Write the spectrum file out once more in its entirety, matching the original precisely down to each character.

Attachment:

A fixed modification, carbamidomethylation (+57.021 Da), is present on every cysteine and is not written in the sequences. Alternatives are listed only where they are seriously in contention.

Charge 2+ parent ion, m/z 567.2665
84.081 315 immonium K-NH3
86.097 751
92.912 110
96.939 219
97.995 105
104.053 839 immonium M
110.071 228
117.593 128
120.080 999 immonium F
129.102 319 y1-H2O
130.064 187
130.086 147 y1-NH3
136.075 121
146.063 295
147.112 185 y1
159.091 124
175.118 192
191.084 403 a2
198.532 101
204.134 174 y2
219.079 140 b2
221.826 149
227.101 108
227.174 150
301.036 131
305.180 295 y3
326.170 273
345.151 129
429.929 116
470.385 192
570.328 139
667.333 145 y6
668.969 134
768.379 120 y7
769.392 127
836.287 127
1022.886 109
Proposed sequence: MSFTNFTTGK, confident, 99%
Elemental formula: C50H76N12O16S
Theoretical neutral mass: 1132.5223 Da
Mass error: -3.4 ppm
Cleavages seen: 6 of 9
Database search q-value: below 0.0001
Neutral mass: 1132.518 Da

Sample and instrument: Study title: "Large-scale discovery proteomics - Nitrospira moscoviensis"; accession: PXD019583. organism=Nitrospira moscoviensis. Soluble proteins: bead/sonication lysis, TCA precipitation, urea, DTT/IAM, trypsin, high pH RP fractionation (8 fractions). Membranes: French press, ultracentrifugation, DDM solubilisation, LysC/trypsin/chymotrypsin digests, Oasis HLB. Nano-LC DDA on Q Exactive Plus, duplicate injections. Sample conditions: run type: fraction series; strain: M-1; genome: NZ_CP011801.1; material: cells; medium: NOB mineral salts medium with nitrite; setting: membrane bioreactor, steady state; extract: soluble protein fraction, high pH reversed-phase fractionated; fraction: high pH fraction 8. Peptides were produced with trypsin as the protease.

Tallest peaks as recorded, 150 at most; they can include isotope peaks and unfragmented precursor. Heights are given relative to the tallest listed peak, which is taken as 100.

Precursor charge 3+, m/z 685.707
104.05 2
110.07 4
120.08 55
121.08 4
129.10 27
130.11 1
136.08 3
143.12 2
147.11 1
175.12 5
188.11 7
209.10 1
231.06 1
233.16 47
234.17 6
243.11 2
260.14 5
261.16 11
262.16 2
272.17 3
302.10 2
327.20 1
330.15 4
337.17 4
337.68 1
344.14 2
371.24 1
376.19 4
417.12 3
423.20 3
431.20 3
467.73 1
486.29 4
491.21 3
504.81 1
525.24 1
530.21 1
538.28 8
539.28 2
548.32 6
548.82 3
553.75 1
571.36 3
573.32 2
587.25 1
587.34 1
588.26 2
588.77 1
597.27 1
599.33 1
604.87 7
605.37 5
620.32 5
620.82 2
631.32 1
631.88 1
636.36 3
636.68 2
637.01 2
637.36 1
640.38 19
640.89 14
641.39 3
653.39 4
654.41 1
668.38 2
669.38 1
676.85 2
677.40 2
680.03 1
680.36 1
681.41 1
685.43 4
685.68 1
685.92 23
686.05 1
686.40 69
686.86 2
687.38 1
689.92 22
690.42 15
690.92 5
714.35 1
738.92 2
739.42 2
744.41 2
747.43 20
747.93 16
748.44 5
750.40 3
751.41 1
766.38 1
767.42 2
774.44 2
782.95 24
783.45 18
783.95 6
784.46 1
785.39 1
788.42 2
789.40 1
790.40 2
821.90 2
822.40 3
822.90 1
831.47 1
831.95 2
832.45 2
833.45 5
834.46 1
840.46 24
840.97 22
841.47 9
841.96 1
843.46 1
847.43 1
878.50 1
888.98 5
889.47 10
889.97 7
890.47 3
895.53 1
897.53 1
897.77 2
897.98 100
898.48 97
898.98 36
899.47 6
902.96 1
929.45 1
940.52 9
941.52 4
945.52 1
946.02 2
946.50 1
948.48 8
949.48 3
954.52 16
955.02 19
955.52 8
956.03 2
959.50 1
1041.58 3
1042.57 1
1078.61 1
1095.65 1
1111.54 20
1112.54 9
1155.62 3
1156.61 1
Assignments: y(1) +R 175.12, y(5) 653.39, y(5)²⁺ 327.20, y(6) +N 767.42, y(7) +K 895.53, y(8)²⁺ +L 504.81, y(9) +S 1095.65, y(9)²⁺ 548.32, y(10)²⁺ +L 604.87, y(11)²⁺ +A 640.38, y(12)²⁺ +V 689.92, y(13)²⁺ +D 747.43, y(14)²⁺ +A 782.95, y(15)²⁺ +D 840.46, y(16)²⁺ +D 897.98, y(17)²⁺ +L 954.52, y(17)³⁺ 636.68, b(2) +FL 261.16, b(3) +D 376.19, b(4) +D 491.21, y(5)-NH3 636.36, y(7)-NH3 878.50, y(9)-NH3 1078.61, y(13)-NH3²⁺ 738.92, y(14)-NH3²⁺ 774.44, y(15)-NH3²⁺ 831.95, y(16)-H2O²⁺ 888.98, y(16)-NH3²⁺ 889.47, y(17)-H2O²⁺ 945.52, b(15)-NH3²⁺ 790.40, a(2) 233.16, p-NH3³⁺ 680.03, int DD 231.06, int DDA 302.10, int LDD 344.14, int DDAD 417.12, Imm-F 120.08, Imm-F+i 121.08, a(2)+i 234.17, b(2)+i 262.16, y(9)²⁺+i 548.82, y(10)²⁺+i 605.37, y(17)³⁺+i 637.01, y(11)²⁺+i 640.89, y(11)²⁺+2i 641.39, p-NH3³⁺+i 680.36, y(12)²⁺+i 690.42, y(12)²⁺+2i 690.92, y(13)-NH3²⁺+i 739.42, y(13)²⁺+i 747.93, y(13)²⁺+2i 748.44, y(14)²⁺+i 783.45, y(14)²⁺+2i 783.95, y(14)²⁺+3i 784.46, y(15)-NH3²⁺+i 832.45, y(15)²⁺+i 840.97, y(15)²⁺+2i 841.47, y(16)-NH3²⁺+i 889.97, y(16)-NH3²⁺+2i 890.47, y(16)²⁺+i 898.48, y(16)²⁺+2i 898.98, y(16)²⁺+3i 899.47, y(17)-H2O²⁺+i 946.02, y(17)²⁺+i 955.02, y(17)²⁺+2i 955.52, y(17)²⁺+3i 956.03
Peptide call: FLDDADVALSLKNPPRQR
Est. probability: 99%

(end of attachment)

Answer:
A fixed modification, carbamidomethylation (+57.021 Da), is present on every cysteine and is not written in the sequences. Alternatives are listed only where they are seriously in contention.

Charge 2+ parent ion, m/z 567.2665
84.081 315 immonium K-NH3
86.097 751
92.912 110
96.939 219
97.995 105
104.053 839 immonium M
110.071 228
117.593 128
120.080 999 immonium F
129.102 319 y1-H2O
130.064 187
130.086 147 y1-NH3
136.075 121
146.063 295
147.112 185 y1
159.091 124
175.118 192
191.084 403 a2
198.532 101
204.134 174 y2
219.079 140 b2
221.826 149
227.101 108
227.174 150
301.036 131
305.180 295 y3
326.170 273
345.151 129
429.929 116
470.385 192
570.328 139
667.333 145 y6
668.969 134
768.379 120 y7
769.392 127
836.287 127
1022.886 109
Proposed sequence: MSFTNFTTGK, confident, 99%
Elemental formula: C50H76N12O16S
Theoretical neutral mass: 1132.5223 Da
Mass error: -3.4 ppm
Cleavages seen: 6 of 9
Database search q-value: below 0.0001
Neutral mass: 1132.518 Da

Sample and instrument: Study title: "Large-scale discovery proteomics - Nitrospira moscoviensis"; accession: PXD019583. organism=Nitrospira moscoviensis. Soluble proteins: bead/sonication lysis, TCA precipitation, urea, DTT/IAM, trypsin, high pH RP fractionation (8 fractions). Membranes: French press, ultracentrifugation, DDM solubilisation, LysC/trypsin/chymotrypsin digests, Oasis HLB. Nano-LC DDA on Q Exactive Plus, duplicate injections. Sample conditions: run type: fraction series; strain: M-1; genome: NZ_CP011801.1; material: cells; medium: NOB mineral salts medium with nitrite; setting: membrane bioreactor, steady state; extract: soluble protein fraction, high pH reversed-phase fractionated; fraction: high pH fraction 8. Peptides were produced with trypsin as the protease.

Tallest peaks as recorded, 150 at most; they can include isotope peaks and unfragmented precursor. Heights are given relative to the tallest listed peak, which is taken as 100.

Precursor charge 3+, m/z 685.707
104.05 2
110.07 4
120.08 55
121.08 4
129.10 27
130.11 1
136.08 3
143.12 2
147.11 1
175.12 5
188.11 7
209.10 1
231.06 1
233.16 47
234.17 6
243.11 2
260.14 5
261.16 11
262.16 2
272.17 3
302.10 2
327.20 1
330.15 4
337.17 4
337.68 1
344.14 2
371.24 1
376.19 4
417.12 3
423.20 3
431.20 3
467.73 1
486.29 4
491.21 3
504.81 1
525.24 1
530.21 1
538.28 8
539.28 2
548.32 6
548.82 3
553.75 1
571.36 3
573.32 2
587.25 1
587.34 1
588.26 2
588.77 1
597.27 1
599.33 1
604.87 7
605.37 5
620.32 5
620.82 2
631.32 1
631.88 1
636.36 3
636.68 2
637.01 2
637.36 1
640.38 19
640.89 14
641.39 3
653.39 4
654.41 1
668.38 2
669.38 1
676.85 2
677.40 2
680.03 1
680.36 1
681.41 1
685.43 4
685.68 1
685.92 23
686.05 1
686.40 69
686.86 2
687.38 1
689.92 22
690.42 15
690.92 5
714.35 1
738.92 2
739.42 2
744.41 2
747.43 20
747.93 16
748.44 5
750.40 3
751.41 1
766.38 1
767.42 2
774.44 2
782.95 24
783.45 18
783.95 6
784.46 1
785.39 1
788.42 2
789.40 1
790.40 2
821.90 2
822.40 3
822.90 1
831.47 1
831.95 2
832.45 2
833.45 5
834.46 1
840.46 24
840.97 22
841.47 9
841.96 1
843.46 1
847.43 1
878.50 1
888.98 5
889.47 10
889.97 7
890.47 3
895.53 1
897.53 1
897.77 2
897.98 100
898.48 97
898.98 36
899.47 6
902.96 1
929.45 1
940.52 9
941.52 4
945.52 1
946.02 2
946.50 1
948.48 8
949.48 3
954.52 16
955.02 19
955.52 8
956.03 2
959.50 1
1041.58 3
1042.57 1
1078.61 1
1095.65 1
1111.54 20
1112.54 9
1155.62 3
1156.61 1
Assignments: y(1) +R 175.12, y(5) 653.39, y(5)²⁺ 327.20, y(6) +N 767.42, y(7) +K 895.53, y(8)²⁺ +L 504.81, y(9) +S 1095.65, y(9)²⁺ 548.32, y(10)²⁺ +L 604.87, y(11)²⁺ +A 640.38, y(12)²⁺ +V 689.92, y(13)²⁺ +D 747.43, y(14)²⁺ +A 782.95, y(15)²⁺ +D 840.46, y(16)²⁺ +D 897.98, y(17)²⁺ +L 954.52, y(17)³⁺ 636.68, b(2) +FL 261.16, b(3) +D 376.19, b(4) +D 491.21, y(5)-NH3 636.36, y(7)-NH3 878.50, y(9)-NH3 1078.61, y(13)-NH3²⁺ 738.92, y(14)-NH3²⁺ 774.44, y(15)-NH3²⁺ 831.95, y(16)-H2O²⁺ 888.98, y(16)-NH3²⁺ 889.47, y(17)-H2O²⁺ 945.52, b(15)-NH3²⁺ 790.40, a(2) 233.16, p-NH3³⁺ 680.03, int DD 231.06, int DDA 302.10, int LDD 344.14, int DDAD 417.12, Imm-F 120.08, Imm-F+i 121.08, a(2)+i 234.17, b(2)+i 262.16, y(9)²⁺+i 548.82, y(10)²⁺+i 605.37, y(17)³⁺+i 637.01, y(11)²⁺+i 640.89, y(11)²⁺+2i 641.39, p-NH3³⁺+i 680.36, y(12)²⁺+i 690.42, y(12)²⁺+2i 690.92, y(13)-NH3²⁺+i 739.42, y(13)²⁺+i 747.93, y(13)²⁺+2i 748.44, y(14)²⁺+i 783.45, y(14)²⁺+2i 783.95, y(14)²⁺+3i 784.46, y(15)-NH3²⁺+i 832.45, y(15)²⁺+i 840.97, y(15)²⁺+2i 841.47, y(16)-NH3²⁺+i 889.97, y(16)-NH3²⁺+2i 890.47, y(16)²⁺+i 898.48, y(16)²⁺+2i 898.98, y(16)²⁺+3i 899.47, y(17)-H2O²⁺+i 946.02, y(17)²⁺+i 955.02, y(17)²⁺+2i 955.52, y(17)²⁺+3i 956.03
Peptide call: FLDDADVALSLKNPPRQR
Est. probability: 99%